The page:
Hosting an international student is rewarding in many ways, but we also know it can be hard. Not only are you hosting a student from another country, but you’re also inviting a teenager into your home. You’re brave, and we have a great deal of respect for you.
Parenting a teenager who you didn’t give birth to can be a big challenge, but in love and humility, you can learn, adjust, and improve through prayer, and trial and error. It can be an exciting chapter in your life.”– Ed Wu
Teenagers are funny. They have extreme highs and lows, and they can go from one extreme to the other in 0.2 seconds for no apparent reason.
If God’s calling you to host a teen and you’ve never had a teen in your home before it can be especially challenging. Our fearless leader, Ed Wu, has hosted and parented countless teens in his home. He offers us nuggets of advice that he’s learned about the wonderful world of parenting and hosting teenagers.
Things Ed wants us to know about teenagers that you will never know if you don’t have one!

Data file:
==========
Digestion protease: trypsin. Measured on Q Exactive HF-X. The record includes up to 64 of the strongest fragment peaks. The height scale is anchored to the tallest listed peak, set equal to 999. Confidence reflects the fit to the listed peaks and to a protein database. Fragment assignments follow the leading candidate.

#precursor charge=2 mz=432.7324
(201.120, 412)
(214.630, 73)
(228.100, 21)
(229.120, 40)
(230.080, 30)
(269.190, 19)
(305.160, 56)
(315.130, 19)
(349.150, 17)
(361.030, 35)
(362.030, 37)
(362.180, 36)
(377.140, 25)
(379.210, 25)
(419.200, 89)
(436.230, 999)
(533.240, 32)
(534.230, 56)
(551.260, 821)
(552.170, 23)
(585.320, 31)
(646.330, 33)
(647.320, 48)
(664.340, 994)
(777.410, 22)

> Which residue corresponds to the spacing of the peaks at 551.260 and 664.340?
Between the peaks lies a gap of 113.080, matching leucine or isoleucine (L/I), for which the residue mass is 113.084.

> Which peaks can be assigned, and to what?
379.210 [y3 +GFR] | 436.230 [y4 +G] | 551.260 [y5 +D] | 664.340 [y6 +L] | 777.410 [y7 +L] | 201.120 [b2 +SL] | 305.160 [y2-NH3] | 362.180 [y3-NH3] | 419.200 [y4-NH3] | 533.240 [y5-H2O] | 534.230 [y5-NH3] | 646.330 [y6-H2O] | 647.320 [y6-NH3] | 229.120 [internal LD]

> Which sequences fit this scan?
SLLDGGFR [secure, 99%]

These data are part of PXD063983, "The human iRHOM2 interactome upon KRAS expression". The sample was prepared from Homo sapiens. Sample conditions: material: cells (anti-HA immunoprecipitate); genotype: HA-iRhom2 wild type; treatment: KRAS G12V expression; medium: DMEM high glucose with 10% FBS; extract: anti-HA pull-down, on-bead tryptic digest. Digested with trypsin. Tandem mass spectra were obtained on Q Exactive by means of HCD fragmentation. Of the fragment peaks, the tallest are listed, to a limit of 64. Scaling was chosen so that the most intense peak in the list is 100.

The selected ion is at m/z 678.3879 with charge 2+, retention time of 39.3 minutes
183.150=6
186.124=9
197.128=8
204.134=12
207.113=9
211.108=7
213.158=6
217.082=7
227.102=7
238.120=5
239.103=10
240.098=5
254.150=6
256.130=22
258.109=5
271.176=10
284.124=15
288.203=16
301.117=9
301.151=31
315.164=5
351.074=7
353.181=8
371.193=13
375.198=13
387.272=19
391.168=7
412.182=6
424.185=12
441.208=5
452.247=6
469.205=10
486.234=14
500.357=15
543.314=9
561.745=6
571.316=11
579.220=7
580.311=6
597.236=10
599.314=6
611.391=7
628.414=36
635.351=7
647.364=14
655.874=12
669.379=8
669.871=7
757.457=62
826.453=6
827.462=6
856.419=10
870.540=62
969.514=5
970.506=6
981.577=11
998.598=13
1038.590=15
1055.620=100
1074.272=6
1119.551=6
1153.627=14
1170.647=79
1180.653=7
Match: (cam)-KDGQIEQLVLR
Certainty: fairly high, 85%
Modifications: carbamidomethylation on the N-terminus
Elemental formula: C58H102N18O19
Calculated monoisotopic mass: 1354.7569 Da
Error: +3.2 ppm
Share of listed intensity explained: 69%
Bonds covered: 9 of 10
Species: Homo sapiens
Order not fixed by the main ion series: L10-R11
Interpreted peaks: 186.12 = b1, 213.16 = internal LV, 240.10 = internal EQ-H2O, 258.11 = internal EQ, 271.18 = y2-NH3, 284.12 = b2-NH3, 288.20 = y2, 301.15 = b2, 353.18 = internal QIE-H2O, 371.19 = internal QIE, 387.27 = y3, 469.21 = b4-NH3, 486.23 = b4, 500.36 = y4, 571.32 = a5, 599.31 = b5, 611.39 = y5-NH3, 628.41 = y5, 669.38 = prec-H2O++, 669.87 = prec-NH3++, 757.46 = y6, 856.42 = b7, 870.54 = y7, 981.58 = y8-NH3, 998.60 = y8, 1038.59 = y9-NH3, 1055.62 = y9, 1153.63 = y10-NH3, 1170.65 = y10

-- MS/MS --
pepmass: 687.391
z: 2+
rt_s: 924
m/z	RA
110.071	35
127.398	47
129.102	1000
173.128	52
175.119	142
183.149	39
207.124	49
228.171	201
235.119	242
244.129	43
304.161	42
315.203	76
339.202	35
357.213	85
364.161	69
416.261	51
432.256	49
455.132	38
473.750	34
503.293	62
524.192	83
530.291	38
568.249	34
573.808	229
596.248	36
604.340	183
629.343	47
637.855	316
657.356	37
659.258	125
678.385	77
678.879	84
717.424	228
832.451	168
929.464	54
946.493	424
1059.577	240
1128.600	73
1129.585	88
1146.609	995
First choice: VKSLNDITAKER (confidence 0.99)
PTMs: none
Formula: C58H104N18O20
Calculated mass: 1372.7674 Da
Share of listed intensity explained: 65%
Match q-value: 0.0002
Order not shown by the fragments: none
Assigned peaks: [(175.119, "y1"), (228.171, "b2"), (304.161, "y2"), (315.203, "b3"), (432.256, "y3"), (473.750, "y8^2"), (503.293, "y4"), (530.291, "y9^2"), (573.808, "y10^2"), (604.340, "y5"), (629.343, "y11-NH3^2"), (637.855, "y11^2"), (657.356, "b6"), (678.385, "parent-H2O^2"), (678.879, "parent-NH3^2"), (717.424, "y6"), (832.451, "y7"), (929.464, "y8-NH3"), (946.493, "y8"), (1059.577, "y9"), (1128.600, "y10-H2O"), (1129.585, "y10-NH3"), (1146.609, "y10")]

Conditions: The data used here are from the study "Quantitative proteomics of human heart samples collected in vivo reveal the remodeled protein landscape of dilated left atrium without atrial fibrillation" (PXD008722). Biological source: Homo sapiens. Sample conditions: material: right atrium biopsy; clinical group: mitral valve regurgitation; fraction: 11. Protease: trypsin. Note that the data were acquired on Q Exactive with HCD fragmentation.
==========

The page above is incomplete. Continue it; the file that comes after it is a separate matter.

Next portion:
- Common characteristics of teens are defiance, disobedience, withdrawal, isolation, use of social media, and mood swings.
- These characteristics are a result of many things that are happening in a teen’s life. Their identity is developing, and they want more independence. However, their brain is not fully developed until they are 25 years old. Peer pressure plays a significant role in how they behave. Hormones are raging at this age as well. You can read more about this in an article written by Harvard.
- As a host family, your pressures are compounded because your teen will be experiencing language and cultural barriers, as well.
Advice from Ed on how to host your teenager if you’re a first-time parent of a teen.
- Keep your focus on simple and proven parenting techniques. You can find more information and useful resources on the Parenting with Love and Logic website.
- Balance more freedom with more responsibilities.
- Listen and don’t lecture.
In the end, only true love can save a prodigal son! There is always hope in the midst of everyday struggles.– Ed Wu